I read less than I used to, and I forget most of what I read. A fact brought home to me last year when, bored at Christmas time, back at my parents’ house, I rifled through some shelves in my childhood bedroom, and pulled out a plain blue hardcover notebook.
I’d found an old reading journal, each line of the notebook had a ‘date begun’ and a ‘date finished’ for each book I read. It was from 2005: the year I finished my MA, when I lived in a tiny flat in Bristol with no TV or internet connection, and took a long train journey to another town most days. All of which led to me reading a lot of books, according to these notes. At least two knocked off per week, sometimes four. But I forgot almost everything about these 100+ titles, beyond the odd stray scene, phrase or feeling. And, now, a collection of dates.
Anyway, no hope of that summer coming back. 10 years later, working longer hours, commuting by bike and constantly checking my smartphone or computer. According to my Google Doc – yep, still taking notes as I read, just not on paper – my annual total has dwindled to the 24 titles listed below for 2015. 21, if you count Ferrante’s Neapolitan Novels as a single work. And, in an effort to remember more about them beyond dates started and dates finished, here’s what I thought.
First up was The New New Thing, Michael Lewis’ account of the first dotcom bubble. I came to this one through a long-held Lewis love. I particularly love his lightly worn, though relentlessly-clever, journalistic craft: from his breakthrough Liars’ Poker, to How I Got Into College, one of the most riveting of all This American Life’s thousands of stories. This time around, I savoured Lewis’ customary sly skewering of a super-rich subject (Netscape founder Jim Clark), who was in the throes of a quixotic and doomed attempt to reform US healthcare from the back of his superyacht. The book’s flip, seen-it-all authorial voice worked a lot better than it did in The Big Short, where all that jokeyness wore a bit thin when the consequences of his story led to economic ruin for millions of the type of people Lewis wouldn’t dream of having to dinner.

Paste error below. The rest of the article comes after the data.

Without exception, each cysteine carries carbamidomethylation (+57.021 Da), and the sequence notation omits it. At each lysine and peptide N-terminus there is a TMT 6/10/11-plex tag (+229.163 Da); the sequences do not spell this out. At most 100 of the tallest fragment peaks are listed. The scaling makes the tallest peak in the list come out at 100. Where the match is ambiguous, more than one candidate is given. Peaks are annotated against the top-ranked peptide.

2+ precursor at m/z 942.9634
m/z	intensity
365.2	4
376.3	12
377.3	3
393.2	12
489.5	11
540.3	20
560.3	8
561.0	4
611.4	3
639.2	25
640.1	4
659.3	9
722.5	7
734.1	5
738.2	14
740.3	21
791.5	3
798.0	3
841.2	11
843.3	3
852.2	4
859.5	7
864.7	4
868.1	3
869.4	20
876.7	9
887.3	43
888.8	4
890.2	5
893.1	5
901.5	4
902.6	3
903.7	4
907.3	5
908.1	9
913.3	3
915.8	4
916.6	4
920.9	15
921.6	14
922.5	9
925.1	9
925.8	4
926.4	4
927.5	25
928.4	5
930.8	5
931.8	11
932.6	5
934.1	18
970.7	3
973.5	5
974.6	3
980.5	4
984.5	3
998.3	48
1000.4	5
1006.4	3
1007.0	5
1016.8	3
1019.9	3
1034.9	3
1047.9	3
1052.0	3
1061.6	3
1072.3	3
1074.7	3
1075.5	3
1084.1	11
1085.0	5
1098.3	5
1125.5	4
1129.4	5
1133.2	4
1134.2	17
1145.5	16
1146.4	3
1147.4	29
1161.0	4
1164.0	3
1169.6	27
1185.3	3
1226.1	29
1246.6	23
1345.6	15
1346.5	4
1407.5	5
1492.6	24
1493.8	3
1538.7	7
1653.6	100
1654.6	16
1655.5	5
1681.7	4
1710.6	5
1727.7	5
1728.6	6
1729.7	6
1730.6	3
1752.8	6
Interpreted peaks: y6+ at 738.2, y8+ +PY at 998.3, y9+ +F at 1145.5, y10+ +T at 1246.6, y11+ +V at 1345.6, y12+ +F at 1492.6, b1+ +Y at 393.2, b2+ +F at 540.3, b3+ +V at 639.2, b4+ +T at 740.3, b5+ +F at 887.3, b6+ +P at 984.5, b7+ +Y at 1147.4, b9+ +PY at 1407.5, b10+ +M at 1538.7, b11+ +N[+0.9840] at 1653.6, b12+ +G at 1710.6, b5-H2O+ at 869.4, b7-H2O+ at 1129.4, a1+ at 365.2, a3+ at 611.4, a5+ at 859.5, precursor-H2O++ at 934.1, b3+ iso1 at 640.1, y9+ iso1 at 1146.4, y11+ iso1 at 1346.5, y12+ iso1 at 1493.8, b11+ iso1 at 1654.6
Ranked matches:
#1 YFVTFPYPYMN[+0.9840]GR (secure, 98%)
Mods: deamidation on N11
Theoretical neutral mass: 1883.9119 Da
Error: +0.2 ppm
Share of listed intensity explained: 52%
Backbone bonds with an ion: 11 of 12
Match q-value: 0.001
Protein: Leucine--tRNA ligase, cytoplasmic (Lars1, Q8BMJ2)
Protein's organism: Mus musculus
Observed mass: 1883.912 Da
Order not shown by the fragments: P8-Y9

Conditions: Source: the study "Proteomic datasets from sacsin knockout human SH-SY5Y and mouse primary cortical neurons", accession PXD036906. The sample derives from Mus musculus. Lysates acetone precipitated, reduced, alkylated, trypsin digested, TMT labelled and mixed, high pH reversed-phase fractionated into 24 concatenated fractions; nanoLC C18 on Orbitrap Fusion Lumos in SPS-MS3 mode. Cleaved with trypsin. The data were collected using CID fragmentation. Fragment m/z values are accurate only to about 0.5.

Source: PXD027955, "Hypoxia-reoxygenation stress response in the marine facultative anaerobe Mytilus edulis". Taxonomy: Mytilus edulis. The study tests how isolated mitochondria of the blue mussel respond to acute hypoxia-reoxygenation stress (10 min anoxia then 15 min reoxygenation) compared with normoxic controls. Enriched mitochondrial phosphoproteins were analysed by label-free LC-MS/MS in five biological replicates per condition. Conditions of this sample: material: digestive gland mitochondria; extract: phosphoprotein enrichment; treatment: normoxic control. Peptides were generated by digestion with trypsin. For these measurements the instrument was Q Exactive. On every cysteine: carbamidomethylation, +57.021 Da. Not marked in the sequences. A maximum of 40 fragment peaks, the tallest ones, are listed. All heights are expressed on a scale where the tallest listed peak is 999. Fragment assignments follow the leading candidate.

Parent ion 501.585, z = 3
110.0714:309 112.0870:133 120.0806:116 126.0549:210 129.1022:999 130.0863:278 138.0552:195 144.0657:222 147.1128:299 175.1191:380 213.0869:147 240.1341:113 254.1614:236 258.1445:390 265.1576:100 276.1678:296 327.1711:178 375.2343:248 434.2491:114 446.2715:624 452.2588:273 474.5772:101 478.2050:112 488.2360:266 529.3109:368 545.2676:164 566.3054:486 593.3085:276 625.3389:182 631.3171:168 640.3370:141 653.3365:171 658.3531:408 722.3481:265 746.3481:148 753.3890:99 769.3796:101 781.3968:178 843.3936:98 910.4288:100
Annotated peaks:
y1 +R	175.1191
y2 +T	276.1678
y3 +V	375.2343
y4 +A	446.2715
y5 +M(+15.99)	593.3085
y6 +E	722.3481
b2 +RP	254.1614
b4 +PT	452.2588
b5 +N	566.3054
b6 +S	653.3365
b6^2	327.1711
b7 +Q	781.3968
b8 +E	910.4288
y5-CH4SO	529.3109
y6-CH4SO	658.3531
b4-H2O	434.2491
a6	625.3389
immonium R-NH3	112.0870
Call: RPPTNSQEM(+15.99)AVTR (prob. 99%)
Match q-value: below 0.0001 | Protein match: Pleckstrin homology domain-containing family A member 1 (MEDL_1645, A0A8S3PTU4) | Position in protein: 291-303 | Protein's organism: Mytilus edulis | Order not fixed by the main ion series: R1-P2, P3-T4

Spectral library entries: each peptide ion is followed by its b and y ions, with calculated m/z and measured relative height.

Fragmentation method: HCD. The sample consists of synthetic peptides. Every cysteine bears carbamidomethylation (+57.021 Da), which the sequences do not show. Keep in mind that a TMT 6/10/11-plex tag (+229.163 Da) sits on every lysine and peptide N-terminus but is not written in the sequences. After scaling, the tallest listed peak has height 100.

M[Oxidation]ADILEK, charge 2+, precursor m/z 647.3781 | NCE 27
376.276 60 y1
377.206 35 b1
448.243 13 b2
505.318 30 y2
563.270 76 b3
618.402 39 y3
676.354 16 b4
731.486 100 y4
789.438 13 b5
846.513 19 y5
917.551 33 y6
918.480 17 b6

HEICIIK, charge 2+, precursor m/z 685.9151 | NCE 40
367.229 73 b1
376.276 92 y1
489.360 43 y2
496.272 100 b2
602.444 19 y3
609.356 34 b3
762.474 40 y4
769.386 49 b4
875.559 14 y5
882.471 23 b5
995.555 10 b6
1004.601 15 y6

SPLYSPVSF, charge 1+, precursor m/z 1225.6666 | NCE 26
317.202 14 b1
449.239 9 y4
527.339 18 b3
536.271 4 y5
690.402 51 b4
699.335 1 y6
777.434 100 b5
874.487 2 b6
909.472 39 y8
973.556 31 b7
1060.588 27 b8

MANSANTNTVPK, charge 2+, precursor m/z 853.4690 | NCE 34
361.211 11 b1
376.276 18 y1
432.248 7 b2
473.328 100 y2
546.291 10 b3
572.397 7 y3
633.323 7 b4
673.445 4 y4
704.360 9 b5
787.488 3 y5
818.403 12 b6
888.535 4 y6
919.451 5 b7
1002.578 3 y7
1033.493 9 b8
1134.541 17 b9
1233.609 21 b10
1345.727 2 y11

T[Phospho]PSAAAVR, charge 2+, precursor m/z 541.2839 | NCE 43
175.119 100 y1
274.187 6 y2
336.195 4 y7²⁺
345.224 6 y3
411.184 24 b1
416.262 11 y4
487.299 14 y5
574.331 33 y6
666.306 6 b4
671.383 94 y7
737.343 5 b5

A lot of last year’s reading was thin books on topics I know nothing about. Included in that group is The Qur’an: A Biography, by Bruce Lawrence, which I apparently read in February but can remember nothing about. Much more memorable was Cheryl Strayed’s Wild, a hippy quest with an amazingly empathetic and stridently original new author’s voice. (Her Longform podcast episode is also really rewarding.)
Having never spent so much as a night in a tent I’d never fantasise about hiking and camping across the Pacific Northwest. But I’d definitely fantasise about renting a flat in the Barri Gotic for 300 euros a month: that’s what Colm Tobin did in the late 70s, anyway, according to Homage to Barcelona. If Toibin is occasionally a bit smug and studied he’s still an awesomely accomplished portraitist, and the short book is obviously speaking from a place of love.
There’s much less affection in ‘The Yacoubian Building‘ by Alaa al-Aswany, which I read after watching the (brilliant) film and my first novel of the year. A very remote culture from that of Barcelona, and my own, and so I learned a lot. The most memorable example here being the social strata of posh, francophile Egyptians cast aside by the Nasser revolution, yet still hanging on grimly to much of the nation’s cash. Among which was the book’s most memorable character: the terrifying Dawlat, the aged hero’s scheming sister.